"I'm a fool for that sound in your sighs." - Rhye, Open
Two performances will stick with me from this weekend.
At the MojaMoja Brunch, an annual tradition for me and always one of the best days of the year, groovy and soulful sets from Kelela and Irene Diaz and Hiatus Kaiyote (I'll come back to them) and The Boogaloo Assassins were over-shadowed by the amazing and rare live presentation from Rhye.
During the show, it was said that they are performing at Disney Concert Hall in April but I can find no confirmation of this anywhere. Assuming it's true, I must be there.
Then, on the live show—which had to be watched on lame tape delay on CBS—Kendrick Lamar and Imagine Dragons ran away with the marathon event.
Let the campaign for a full album collaboration of Kendrick and the Dragons a la Jay-Z and Linkin Park begin now. They did record a studio version of their version of Radioactive suggesting it's possible.
And then there's Hiatus Kaiyote. I'd heard the name but hadn't listened at all to the music before this weekend. Nakamarra—their grammy nominated but losing song—is superb and their live show was inspiring.
As I tweeted:
I think so.
In 2013, I liked music from a wide variety of people of different skin tones and cultural, global backgrounds crossing genres and exploring sounds. I most liked soul sounds with 80s UK retro vibes or futuristic explorations. I liked EDM tinged hip hop production paired with female vocalists—often white. I liked gritty rap and emo rap and confection quality pop.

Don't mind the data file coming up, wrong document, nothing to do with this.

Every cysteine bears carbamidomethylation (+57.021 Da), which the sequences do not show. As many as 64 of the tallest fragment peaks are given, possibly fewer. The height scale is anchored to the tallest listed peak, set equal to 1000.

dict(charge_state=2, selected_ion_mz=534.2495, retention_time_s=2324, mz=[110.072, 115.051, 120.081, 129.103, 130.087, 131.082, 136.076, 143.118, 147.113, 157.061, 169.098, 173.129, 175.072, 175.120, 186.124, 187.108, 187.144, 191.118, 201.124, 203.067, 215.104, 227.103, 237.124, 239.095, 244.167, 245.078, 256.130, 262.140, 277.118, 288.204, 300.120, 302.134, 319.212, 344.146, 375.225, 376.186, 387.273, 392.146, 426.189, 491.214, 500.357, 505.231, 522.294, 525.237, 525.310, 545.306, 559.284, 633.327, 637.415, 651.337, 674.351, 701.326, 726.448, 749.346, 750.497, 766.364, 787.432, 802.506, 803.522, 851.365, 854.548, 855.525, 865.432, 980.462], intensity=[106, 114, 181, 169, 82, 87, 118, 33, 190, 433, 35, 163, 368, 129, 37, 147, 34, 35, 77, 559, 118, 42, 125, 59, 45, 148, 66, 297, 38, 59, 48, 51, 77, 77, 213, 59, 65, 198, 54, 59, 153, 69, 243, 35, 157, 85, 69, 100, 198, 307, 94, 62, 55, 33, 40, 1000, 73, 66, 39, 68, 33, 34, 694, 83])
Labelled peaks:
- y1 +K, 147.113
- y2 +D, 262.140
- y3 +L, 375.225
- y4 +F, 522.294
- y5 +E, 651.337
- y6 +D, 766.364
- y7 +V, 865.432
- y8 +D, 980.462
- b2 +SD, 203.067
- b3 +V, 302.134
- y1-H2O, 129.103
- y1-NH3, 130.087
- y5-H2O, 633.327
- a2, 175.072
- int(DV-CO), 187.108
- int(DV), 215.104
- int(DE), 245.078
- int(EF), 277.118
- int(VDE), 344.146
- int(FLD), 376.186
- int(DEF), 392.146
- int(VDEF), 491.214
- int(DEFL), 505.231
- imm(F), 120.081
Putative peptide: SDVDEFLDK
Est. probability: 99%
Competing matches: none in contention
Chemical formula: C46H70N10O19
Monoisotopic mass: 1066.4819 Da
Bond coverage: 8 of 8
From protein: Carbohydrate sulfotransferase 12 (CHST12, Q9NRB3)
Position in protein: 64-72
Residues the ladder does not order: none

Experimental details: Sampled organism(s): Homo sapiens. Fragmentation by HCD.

And I liked The Heist.
Discussions of cultural appropriation are valid and important but I just didn't feel that in last year's music (Miley and the VMAs are another story but I still like Bangerz). Whether popular or bubbling under, the music I heard last year and over this past weekend felt like it fit right in with the world. We can always quibble over the wins and losses at an awards show, particularly one with categories as nutty and inconsistent as The Grammys, but I liked what sold last year and what was critically acclaimed. I didn't feel like artists were getting cheated or ignored or marginalized.
2013 was the first year in a long time when hip hop didn't dominate music industry sales. 2013 featured a lot of black music producers setting the style and sound for big pop artists and interesting genre artists—and they weren't hidden. Pharrell was the star of the night and the year. Mike Will Made It. Yeezy taught me.
So, I'm delighted I got to see some pretty exceptional and eye opening performances. I was introduced to new music. That a gay civil rights anthem was meant to be the signature moment of the night. That Jay Z and Beyoncé do whatever the eff they want. That Seu Jorge has his guitar.
That I live in Los Angeles.
That music is all around me.